Click to grab your free copy of our Garden Tools Cheat Sheet!
Best Soil And Best Mulch For Dogwood Trees
Dogwood trees are known for their beautiful red or pink blooms and their low-effort maintenance requirements. A part of these requirements is quality mulch and soil, both of which can help your dogwood tree remain vibrant and healthy. But what type of soil mixture and what type of mulch is the best for these trees? We researched the answer to this question, and it is supposed we will go over them with you.
Dogwood trees preferred soil that is moist, acidic, well-draining, and full of nutrients. They don't require expensive soil, but moisture is essential to their growth and development. They can be grown using typical garden soil that contains sand, peat moss, vermiculite, pine bark, or perlite, amongst other ingredients.
Dogwoods also benefit from the use of mulch. There are several types of organic materials that you can use as mulch, including cow manure, coco chips, shredded leaves, grass clippings, among other organic materials.
Keep reading to learn more about the soil and mulch that will work best for your dogwood trees!
Best Type of Soil for Mulch for Dogwood Trees
Sometimes it can be confusing trying to find the right potting mix when so many mixes include several different ingredients. Here are a few of the best potting soil mixes that you can use on your dogwood.
Garden soil will work wonderfully for dogs trees, and it is the most popular cereal you'll find in local gardening stores. Overall, this regular potting soil is typically cheaper and more readily available than alternatives such as loam, clay, and sand mixes. However, this dries off quickly once the water settles into the soil. Regular potting soil should typically make up the majority of your potting mix.
Now let's look at a few other organic materials that you can add to the soil to help its aeration, texture, acidity, and moisture levels.
You can also use peat moss in your dogwood tree's soil. Keep in mind that peat moss is very dry, and in some cases, you may find it actually repels water. The best thing to do in this case is to soak the peat moss in a barrel of water and then add it to the soil. You can also add sand to the peat moss to help with any potential moisture issues. Overall, peat moss is a bit more expensive in garden soil, but it works great for dogwood trees because it's acidic.
Pine bark works well on dogwood trees as it provides excellent moisture and is great for fertilizer retention. It's also fairly airy and helps to keep the soil well-draining. Pine bark itself doesn't do much for the trees from a nutritional standpoint.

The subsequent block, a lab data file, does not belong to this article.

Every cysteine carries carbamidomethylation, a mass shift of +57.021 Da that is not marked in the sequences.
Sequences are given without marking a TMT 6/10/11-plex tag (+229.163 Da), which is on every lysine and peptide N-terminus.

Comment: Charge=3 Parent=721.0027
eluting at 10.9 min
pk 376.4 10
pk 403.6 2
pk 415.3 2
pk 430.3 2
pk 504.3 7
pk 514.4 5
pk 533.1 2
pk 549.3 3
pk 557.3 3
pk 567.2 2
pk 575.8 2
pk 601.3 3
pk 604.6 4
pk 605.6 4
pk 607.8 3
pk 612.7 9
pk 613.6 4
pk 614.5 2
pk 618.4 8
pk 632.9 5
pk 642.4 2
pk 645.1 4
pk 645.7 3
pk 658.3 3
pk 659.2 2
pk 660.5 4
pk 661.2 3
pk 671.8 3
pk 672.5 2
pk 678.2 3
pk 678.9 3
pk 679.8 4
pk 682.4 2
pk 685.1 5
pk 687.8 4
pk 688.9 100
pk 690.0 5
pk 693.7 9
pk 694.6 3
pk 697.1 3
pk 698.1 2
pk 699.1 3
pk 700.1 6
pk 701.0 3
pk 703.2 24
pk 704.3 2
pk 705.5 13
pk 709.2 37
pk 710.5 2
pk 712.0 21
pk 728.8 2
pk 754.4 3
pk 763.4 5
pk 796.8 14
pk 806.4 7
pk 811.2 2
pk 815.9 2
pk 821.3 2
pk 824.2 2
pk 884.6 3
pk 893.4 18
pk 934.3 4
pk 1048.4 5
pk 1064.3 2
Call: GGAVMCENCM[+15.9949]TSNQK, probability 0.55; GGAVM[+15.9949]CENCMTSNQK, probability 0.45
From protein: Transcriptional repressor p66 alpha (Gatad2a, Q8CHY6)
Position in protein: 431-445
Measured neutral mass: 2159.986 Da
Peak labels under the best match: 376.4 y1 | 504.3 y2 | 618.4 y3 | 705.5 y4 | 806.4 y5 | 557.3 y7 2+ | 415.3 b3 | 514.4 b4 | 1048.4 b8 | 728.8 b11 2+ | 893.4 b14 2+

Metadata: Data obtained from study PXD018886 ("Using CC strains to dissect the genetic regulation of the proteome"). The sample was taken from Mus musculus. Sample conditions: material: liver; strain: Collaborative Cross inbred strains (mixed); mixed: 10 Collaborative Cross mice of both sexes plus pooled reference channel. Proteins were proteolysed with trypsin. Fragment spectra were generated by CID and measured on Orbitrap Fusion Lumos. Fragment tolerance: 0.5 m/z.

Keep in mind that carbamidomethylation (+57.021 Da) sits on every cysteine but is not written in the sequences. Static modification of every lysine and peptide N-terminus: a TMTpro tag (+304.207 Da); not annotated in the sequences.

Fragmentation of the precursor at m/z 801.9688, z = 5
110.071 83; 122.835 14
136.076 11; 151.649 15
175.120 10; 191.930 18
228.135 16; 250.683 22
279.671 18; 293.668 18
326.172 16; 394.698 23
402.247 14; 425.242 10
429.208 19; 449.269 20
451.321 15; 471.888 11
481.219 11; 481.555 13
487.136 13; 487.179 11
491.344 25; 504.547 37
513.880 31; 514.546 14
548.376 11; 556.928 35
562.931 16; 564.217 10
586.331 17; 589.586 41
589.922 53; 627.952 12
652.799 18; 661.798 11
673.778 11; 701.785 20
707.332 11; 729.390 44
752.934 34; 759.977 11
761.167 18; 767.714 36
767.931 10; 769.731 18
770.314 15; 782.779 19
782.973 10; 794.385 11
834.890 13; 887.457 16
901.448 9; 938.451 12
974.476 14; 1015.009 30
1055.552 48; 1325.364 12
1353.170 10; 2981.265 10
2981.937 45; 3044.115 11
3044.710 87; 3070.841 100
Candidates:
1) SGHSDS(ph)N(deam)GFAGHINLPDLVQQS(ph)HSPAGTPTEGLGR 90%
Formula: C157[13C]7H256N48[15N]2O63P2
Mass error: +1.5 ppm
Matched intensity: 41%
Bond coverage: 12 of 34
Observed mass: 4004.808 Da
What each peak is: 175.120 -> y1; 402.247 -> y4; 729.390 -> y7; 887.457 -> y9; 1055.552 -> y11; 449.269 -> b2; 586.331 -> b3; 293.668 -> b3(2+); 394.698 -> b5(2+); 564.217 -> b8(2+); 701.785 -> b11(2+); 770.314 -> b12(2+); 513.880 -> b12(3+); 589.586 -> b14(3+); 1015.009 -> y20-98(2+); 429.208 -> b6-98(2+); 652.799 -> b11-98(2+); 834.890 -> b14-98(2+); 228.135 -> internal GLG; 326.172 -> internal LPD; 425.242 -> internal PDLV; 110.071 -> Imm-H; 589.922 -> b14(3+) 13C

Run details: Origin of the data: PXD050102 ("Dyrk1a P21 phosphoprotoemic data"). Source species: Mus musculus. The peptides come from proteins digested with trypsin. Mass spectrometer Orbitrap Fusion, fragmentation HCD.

However, combining pine bark with peat moss can be especially beneficial to dogwood trees as it will create better water retention and more air space for the soil to breathe. Pine bark is made at paper mills all over the country and is pretty inexpensive to purchase. You can find it at local hardware stores or online.
Limestone can help add weight and acidity to light or alkaline soil mixtures. If you're looking to neutralize your tree's soil, add a bit of limestone. This may be necessary if you have a lot of peat moss in your soil mixture. Dogwood trees prefer soil that is about 5.5 to 6.0 on the pH scale. Anything higher than this can be potentially damaging for the tree.
Vermiculite and Perlite
These two soil additives are made from volcanic substances and create aeration within the potting tree soil. If you have a sand or limescale mixture in your soil, either one of these additives can help to lighten it up so that it's less dense and heavy. Keep in mind that neither one of these ingredients provides any benefits from a nutritional standpoint from the soil, but they can help your soil retain moisture and extend the fertilizer's life.
Loam is a mixture of clay, sand, and some organic matter that can also be used as an additive. It's best used with regular potting mix and can help your soil to hold on to water and nutrients from fertilizer. If you're struggling with dryness with your dogwood trees, adding a bit of loam can help to help it stay hydrated long after your next watering session.